The FTSE 100 remained firmly on the subdued path it has been on most of this week, dipping above and below the break-even line several times on Thursday and underperforming international peers.
It again underperformed US peers, as the S&P 500 gained 1.4% while the Dow Jones rose 1.1%, and also lagged Europe, where the Frankfurt Dax rose 0.3% and the Cac in Paris gained 0.7%.
So far this week London has been able to blame its less-than-impressive performance on its popularity among mining companies.
However it lost that excuse on Thursday as copper prices turned positive, helping send shares in Anglo American, Antofagasta, and Rio Tinto up. Speculation has raged recently over the future of metal prices, and their knock-on effect on many British savers who rely on funds that include the mining giants.
Metal, energy and steel prices have all soared recently, gaining around a third to 100% in the last year, causing many to speculate markets are in a so-called supercycle.
The term emerged more than a decade ago to explain the huge growth in China that was impacting the world market. It was compared to industrialisation in 18th century Britain, the rail boom in 19th century United States, and Japan in the after-war period.
However, analysts at Liberum argued against using the term today, saying that there is no evidence commodities consumption is exceeding pre-pandemic levels. The current trend better mirrors other market rebounds after previous recessions, they said.
“We do not regard this latest rally as the start of a new ‘supercycle’. Yes, the general price lift gives it a ‘supercycle-esque’ quality, but it lacks other critical elements of a proper supercycle: a massive-scale, sustainable urbanisation and industrialisation growth story occurring in a major economy,” they said.
Away from miners, HSBC hit the bottom of the FTSE 100 as it promised a vote on a plan which would see it phase out coal financing, and other green measures. Shares dropped 4.7%.
It was joined in the red by Morrisons, down 1%, which revealed a more than 50% drop in pre-tax profit due to high costs offsetting Covid-19.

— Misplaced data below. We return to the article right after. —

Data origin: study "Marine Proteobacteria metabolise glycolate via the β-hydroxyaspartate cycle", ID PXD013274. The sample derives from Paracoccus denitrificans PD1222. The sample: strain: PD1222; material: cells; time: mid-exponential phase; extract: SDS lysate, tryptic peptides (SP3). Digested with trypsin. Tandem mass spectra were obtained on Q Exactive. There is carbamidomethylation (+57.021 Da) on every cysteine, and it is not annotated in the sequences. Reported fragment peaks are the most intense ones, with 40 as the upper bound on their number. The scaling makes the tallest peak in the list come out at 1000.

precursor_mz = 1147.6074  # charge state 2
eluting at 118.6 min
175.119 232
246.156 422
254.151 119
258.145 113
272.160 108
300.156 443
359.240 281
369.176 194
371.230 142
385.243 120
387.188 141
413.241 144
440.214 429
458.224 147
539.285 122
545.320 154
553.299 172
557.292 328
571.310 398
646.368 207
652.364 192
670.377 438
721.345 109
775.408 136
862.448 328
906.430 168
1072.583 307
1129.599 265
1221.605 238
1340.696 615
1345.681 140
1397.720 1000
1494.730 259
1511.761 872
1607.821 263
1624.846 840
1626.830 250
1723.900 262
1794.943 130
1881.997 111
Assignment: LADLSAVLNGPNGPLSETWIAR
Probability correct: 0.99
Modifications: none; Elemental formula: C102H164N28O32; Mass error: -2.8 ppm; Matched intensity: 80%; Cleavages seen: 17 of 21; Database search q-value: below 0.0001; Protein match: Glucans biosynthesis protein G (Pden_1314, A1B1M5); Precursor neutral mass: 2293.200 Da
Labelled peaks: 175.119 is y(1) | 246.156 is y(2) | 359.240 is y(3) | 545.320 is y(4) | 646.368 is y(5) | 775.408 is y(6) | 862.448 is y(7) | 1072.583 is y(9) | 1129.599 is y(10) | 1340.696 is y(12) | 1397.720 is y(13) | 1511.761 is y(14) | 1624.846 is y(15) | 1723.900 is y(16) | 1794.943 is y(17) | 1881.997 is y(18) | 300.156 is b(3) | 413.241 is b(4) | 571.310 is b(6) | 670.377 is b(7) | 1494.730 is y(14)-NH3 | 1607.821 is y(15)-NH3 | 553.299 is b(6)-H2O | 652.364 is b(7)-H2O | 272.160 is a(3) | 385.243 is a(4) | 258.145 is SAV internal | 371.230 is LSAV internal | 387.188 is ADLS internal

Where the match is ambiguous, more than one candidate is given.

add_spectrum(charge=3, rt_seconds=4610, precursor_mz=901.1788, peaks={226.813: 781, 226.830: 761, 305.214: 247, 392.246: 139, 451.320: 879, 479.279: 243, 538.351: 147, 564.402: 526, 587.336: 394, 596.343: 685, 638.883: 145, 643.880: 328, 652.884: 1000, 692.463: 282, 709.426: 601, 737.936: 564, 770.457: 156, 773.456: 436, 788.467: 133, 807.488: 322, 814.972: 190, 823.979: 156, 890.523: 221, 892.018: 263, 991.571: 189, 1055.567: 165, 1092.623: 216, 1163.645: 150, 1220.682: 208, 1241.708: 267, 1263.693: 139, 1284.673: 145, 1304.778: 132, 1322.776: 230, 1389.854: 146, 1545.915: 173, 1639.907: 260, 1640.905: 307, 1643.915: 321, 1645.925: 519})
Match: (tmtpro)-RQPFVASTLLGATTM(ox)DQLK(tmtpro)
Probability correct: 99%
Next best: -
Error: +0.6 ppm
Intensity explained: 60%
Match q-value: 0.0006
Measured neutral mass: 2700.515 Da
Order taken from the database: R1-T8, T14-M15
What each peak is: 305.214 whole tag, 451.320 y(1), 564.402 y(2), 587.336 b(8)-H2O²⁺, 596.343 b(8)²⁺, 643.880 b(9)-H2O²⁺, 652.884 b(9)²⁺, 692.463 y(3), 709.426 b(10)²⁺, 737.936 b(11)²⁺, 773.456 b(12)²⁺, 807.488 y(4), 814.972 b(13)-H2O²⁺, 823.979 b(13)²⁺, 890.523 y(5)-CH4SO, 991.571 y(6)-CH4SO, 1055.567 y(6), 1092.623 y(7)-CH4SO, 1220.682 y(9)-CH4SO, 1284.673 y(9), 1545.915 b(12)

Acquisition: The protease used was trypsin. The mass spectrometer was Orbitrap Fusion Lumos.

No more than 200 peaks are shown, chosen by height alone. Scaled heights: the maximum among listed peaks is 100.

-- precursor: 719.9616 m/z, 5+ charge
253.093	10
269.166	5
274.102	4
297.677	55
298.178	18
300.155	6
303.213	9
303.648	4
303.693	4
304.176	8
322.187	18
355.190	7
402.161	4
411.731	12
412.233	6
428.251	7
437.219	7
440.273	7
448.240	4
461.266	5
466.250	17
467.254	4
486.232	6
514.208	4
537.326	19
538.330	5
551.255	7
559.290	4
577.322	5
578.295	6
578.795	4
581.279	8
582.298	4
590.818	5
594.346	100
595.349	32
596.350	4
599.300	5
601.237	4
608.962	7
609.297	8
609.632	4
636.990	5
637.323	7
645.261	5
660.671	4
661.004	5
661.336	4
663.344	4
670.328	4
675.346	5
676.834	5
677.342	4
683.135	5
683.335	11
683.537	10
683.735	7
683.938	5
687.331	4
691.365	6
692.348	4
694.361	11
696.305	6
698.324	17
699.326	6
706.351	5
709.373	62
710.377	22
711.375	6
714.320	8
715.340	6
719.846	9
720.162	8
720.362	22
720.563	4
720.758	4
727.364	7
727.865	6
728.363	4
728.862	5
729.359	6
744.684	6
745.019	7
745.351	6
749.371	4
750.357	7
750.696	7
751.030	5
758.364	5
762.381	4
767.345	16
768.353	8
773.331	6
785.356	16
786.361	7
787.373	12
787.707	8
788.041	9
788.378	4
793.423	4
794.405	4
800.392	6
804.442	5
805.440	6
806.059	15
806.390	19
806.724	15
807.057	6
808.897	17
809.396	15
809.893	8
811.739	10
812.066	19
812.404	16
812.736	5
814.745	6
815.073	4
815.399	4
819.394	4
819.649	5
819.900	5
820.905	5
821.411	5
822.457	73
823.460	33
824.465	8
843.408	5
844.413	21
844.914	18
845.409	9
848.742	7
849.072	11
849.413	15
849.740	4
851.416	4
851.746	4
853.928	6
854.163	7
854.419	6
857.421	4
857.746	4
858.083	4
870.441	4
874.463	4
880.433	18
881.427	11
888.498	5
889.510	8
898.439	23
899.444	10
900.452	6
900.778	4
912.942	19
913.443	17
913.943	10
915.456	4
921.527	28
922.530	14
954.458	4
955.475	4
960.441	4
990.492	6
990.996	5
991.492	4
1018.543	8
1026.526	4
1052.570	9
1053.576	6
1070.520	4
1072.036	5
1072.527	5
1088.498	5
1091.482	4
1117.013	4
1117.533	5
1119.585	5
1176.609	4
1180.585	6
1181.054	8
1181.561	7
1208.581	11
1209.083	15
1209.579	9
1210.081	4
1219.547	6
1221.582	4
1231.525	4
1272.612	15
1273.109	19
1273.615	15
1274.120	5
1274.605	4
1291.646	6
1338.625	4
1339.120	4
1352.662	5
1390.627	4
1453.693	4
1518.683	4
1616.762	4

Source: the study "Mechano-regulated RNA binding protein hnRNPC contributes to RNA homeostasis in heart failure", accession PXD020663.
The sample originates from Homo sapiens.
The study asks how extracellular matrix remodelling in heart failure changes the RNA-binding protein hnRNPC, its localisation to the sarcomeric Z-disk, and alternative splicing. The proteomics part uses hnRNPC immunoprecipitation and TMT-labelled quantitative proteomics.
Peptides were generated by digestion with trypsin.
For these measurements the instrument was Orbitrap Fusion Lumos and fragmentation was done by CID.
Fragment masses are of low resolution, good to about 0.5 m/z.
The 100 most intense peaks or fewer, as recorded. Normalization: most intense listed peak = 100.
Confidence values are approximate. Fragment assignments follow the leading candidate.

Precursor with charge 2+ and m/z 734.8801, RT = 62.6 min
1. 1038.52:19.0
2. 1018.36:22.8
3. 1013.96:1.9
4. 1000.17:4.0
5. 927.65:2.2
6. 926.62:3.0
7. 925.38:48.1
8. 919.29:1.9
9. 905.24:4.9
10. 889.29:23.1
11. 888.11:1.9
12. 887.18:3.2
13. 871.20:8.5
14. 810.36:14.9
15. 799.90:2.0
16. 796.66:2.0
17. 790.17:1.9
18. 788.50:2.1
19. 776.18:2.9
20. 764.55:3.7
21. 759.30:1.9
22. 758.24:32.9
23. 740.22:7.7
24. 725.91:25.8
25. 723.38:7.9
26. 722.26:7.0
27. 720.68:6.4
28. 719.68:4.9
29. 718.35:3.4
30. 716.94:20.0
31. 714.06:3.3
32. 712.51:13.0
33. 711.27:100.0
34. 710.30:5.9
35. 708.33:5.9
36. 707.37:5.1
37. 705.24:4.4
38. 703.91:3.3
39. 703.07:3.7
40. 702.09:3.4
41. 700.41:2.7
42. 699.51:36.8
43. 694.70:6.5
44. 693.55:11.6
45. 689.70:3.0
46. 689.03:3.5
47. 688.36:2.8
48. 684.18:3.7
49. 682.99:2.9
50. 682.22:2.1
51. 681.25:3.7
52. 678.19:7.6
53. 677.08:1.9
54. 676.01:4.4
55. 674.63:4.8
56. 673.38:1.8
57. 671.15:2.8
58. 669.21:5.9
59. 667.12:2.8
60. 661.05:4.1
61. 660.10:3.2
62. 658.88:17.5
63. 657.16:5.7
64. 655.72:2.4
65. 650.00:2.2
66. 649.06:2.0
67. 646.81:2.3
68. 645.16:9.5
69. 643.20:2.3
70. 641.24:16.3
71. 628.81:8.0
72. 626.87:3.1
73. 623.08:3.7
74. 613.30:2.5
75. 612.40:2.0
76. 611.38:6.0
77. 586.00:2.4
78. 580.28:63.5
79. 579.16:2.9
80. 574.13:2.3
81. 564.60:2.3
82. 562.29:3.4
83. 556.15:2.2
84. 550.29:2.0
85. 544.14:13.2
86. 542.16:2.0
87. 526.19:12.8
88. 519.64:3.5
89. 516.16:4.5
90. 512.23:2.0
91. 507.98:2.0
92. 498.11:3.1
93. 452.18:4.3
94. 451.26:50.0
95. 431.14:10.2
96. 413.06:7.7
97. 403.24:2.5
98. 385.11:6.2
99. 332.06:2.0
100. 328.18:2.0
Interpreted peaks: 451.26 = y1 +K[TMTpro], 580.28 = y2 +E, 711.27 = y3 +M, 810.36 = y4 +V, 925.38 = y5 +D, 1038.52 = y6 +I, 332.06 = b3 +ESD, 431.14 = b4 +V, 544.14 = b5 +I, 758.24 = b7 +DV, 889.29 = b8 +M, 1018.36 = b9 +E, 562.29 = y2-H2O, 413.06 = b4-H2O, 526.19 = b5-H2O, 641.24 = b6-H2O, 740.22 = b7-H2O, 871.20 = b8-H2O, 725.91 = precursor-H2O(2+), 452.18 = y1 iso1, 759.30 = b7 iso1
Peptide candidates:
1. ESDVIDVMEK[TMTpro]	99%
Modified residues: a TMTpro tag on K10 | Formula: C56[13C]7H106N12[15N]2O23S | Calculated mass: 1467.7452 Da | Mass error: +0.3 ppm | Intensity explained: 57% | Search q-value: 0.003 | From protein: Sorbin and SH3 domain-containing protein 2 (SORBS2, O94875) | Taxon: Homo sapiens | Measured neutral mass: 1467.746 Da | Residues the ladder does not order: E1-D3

Rolls-Royce shares, however, rose 0.7%, even though it revealed a worse-than-expected £4 billion loss from last year.
It was joined in the green by Dignity as the funeral provider’s biggest shareholder called for chairman Clive Whiley to be replaced. Shares rose 3.6%.
Other chairman news came from Shell, whose shares rose 0.4% on the day that former BHP boss Sir Andrew Mackenzie was announced as the next head of its board.
Trainline’s shares escaped the drubbing that its results revealed the business had been through last year. Sales dropped by more than three-quarters last year, but shares on Thursday rose 1.1%.
The revelation that Marston’s boss Ralph Findlay plans to leave after 20 years in charge failed to move its share price.
Sterling rose 0.3% to buy 1.3977 dollars and dropped 0.1%, buying 1.167 euros. Brent crude oil was up 2.4% to 69.50 dollars per barrel.
The biggest risers on the FTSE 100 were Flutter Entertainment, up 825p to 15,815p, Anglo American, up 132.5p to 2,989.5p, IAG, up 6.5p to 211.9p, Scottish Mortgage Investment Trust, up 35p to 1,168p, and Fresnillo, up 25.4p to 956.6p.
The biggest fallers on the FTSE 100 were HSBC, down 21.05p to 425.05p, Persimmon, down 119p to 2,986p, Astrazeneca, down 181p to 7,011p, Standard Chartered, down 9.5p to 484.5p, and Hikma, down 42p to 2,231p.